NOTE: The 41% largely supportive of the ‘C’ in CAGW (or at least the need for strong controls on human emissions to combat climate change) is made up of two frames, a 5% ‘regulation activist’ frame and a 36% ‘comply with Kyoto’ frame, of which only the latter strongly believes that ‘humans are the main or central cause’ of global warming (the 5% frame accepts the possibility of a larger natural component). Some skeptics have thus made much of this result, i.e. only 36% of the respondents, a significant minority, believe ‘humans are causing a global-warming crisis’. For example see the Forbes article and IBT article (later discussed at Watts Up With That here). However this article, which calls the LM2013 survey respondents simply ‘geo-scientists and engineers’, fails to point out that the entire sample consisted of experts from or associated with the petro-chemical industry in Alberta, Canada, a state in which this industry also dominates the economy. Hence the respondents would clearly be defensive of their industry and economy and thus pretty biased towards skepticism. I very much doubt that a truly broad world-wide sample even among generic ‘geo-scientists and engineers’, would produce anything like this result. While I agree with the Forbes article regarding unmistakable bias, and indeed the article makes a similar point to me regarding biased terminology, stretching the LM2013 results inappropriately ‘out of sector’, a similar error to those the authors themselves make, is not the way to set matters straight. In my opinion this paper completely falls apart on its own merits; it needs no push whatsoever. (The comment by Brian Angliss at WUWT alerts to inappropriate assumptions in the Forbes article, as do various comments below the article itself – though the scientist/engineer ratio is not a critical issue and I am not endorsing or otherwise further comments by Brian – the limited sector of the respondents is highly relevant). In their own objection at Forbes, Lesfrud and Meyer warn against making generalizations from a ‘non-representational data set’. The data is indeed not at all representative of the whole narrative contest, and hence should not make assumptions about unexamined frames within the contest, such as for instance that IPCC framings contain ‘more truth’, or indeed ‘an absolute truth’.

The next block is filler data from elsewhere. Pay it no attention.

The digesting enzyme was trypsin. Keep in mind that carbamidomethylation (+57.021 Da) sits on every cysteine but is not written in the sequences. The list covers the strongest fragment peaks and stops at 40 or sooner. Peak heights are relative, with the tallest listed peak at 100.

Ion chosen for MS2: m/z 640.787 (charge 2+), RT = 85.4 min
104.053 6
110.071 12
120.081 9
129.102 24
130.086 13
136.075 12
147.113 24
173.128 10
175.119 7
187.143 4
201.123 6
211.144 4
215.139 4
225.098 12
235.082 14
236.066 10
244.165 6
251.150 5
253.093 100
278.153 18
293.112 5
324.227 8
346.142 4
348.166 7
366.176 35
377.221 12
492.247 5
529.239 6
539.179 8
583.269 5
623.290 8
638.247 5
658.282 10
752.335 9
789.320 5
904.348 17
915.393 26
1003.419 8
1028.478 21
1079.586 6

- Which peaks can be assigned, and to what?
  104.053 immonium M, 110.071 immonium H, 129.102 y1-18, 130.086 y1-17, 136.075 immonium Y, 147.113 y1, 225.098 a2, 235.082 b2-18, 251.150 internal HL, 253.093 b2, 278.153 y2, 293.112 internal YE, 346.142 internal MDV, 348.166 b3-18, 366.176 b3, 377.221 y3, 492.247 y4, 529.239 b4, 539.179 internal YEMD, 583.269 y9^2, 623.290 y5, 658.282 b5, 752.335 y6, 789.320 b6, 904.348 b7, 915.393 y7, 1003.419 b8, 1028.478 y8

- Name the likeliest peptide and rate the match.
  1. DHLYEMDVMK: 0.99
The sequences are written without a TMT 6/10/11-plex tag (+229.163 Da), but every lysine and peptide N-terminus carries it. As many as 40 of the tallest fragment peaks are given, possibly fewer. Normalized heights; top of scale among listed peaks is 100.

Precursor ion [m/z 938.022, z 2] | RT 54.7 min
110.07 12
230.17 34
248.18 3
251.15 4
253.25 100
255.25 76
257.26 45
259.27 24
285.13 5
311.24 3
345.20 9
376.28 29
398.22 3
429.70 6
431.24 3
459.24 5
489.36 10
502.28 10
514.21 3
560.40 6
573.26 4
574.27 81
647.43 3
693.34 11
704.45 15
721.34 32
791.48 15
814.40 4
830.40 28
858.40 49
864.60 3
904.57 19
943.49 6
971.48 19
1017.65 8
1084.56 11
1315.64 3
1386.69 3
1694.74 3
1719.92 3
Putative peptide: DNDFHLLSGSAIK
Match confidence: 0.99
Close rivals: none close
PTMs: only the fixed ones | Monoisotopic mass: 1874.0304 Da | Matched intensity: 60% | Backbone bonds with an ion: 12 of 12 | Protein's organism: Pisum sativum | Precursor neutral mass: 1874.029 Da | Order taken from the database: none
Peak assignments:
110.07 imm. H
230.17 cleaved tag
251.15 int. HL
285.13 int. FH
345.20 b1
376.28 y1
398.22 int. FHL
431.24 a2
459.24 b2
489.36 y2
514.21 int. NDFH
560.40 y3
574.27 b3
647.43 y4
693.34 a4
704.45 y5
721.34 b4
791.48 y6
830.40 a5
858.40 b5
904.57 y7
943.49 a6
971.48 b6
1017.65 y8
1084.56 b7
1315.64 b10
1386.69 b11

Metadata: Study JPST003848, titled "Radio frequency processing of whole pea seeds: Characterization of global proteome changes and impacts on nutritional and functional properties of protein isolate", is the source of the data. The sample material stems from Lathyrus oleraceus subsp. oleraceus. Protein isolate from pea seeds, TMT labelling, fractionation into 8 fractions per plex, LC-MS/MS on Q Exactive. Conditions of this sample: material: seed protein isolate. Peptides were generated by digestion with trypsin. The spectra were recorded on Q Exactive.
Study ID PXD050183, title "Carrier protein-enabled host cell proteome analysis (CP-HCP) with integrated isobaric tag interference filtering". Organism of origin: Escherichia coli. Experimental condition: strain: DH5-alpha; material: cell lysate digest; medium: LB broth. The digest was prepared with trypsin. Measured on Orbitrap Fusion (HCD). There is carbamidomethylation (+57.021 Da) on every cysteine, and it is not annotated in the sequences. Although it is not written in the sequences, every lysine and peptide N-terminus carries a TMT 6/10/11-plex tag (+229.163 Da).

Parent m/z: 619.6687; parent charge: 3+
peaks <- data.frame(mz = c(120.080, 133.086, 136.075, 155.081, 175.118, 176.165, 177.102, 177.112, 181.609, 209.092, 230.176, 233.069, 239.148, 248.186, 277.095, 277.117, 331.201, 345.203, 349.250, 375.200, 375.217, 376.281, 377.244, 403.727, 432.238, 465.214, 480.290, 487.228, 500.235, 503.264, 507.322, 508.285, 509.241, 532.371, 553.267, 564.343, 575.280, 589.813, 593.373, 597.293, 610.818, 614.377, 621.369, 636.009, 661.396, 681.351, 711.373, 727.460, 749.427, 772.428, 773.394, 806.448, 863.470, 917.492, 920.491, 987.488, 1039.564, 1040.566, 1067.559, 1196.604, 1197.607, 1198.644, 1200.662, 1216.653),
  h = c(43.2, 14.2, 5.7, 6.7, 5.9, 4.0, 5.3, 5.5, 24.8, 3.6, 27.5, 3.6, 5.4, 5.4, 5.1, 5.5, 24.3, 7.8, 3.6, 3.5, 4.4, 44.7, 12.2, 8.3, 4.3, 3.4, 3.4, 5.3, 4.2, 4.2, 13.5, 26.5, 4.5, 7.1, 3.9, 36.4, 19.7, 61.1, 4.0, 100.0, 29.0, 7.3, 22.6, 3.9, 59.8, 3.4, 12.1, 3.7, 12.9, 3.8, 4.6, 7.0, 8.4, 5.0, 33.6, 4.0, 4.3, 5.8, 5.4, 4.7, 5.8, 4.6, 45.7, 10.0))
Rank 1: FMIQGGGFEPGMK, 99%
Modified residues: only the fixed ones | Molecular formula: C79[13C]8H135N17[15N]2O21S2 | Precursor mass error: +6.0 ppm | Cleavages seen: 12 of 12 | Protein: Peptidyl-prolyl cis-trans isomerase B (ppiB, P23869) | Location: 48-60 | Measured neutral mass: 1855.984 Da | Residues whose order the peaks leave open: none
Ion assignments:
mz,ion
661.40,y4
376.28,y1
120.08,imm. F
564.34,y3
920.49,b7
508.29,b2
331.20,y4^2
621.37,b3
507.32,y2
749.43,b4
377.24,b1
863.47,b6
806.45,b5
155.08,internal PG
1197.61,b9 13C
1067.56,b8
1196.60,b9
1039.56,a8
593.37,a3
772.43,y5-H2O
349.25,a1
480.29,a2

Once a major narrative war is well under way, the accumulated weight of narrative frames will tend to dominate over any truths that may still survive beneath the battle. Critically, highly persuasive storylines from winning frames will actually alter perceptions so much that searches for the truth (scientific or otherwise) will very likely become highly biased or outright corrupted, as occurred in the historic examples mentioned at the top of this post (and it is all too easy to see this in climate science). Hence the successful narratives will tend to maintain conditions that maximize those uncertainties which led to the narratives arising in the first place. The apparently rampant CAGW bias in academia is a result; very likely the extremely poor progress on bounding climate sensitivity in the last twenty-five years (perhaps the single largest contributor to uncertainty) is also a symptom of this mechanism.
Many articles at WUWT have highlighted CAGW bias in academic papers across a great diversity of topics from ‘threatened’ butterflies to agricultural impacts to core climate metrics like temperature and sea-ice extent. I picked this particular paper because its mode of investigation holds both a very deep irony for the authors, and also something very well worth rescuing indeed; something immensely valuable in fact. I mentioned above that more and more folks in the climate sphere, whether well-known or less so, and some even from within the Consensus itself, are applying religious metaphors to CAGW. Also they are increasingly using terms like ‘framing / reframing’, ‘meme’ and ‘narrative’ (e.g. ‘narrative competition’ ‘successful narratives’, ‘reframing the Climate Change narrative’, ‘dominant narrative’ etc) to characterize the evolution of the CAGW phenomena and the many struggles this spawns. LM2013 homes in upon this angle, and it is the right angle, a highly valuable angle, for attempting to understand the social phenomena of CAGW. Religions are essentially successfully evolved narratives, and the same mechanisms that support them also support the rise of CAGW. Reality (including acknowledging the real uncertainties) has been left far behind because once conditions were right for a narrative war to blossom, narrative success became more important than factual content; the winner so far in this particular war is the aggressive CAGW culture. Understanding that culture will help defeat it.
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